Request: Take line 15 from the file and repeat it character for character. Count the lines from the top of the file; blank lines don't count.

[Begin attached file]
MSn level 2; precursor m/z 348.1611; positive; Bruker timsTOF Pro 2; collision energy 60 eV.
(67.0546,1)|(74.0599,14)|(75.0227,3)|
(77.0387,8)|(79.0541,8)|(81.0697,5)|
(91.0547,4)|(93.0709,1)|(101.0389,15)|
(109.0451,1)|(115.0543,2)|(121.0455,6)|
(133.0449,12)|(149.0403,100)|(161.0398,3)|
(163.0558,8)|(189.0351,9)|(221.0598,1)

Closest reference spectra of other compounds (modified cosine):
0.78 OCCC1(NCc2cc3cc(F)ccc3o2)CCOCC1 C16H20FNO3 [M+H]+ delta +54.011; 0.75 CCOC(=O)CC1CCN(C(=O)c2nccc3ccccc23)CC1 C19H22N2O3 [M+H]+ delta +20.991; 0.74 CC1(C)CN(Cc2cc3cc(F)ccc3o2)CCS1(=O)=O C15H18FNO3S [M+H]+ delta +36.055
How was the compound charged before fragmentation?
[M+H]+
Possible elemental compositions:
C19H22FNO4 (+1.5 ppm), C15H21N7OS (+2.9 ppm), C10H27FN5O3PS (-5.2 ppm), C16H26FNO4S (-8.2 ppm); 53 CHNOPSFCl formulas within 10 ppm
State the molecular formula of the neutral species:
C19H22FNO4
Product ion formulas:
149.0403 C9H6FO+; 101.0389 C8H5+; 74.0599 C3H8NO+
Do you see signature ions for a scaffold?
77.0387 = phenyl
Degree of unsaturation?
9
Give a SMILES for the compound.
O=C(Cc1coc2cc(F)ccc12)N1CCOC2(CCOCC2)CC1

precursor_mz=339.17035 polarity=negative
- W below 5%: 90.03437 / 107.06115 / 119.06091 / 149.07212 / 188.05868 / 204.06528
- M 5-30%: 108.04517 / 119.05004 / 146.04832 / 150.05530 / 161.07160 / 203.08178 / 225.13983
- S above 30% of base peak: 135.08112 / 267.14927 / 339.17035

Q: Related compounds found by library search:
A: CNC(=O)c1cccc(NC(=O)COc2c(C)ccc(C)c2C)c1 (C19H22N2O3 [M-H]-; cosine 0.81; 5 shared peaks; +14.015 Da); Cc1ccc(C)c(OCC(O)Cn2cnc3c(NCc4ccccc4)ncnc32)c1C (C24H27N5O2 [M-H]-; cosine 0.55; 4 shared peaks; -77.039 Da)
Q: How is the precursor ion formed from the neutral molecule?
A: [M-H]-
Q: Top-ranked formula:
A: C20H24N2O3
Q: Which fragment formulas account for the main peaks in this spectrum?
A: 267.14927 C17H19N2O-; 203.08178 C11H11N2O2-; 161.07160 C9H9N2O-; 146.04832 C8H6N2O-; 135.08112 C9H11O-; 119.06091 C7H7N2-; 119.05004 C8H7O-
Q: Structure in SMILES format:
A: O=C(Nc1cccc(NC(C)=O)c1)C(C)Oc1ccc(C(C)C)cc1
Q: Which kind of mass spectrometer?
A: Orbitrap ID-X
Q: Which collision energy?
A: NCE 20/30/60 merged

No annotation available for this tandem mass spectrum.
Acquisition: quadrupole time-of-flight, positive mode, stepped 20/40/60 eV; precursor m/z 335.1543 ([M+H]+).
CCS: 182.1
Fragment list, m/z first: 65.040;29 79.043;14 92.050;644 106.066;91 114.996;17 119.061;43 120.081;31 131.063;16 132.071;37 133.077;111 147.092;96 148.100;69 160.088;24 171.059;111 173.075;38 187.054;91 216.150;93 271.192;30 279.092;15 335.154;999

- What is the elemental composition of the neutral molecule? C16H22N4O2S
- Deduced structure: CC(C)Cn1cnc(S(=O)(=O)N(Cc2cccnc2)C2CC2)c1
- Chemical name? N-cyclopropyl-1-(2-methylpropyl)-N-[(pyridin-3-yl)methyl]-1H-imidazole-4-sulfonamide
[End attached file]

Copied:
C19H22FNO4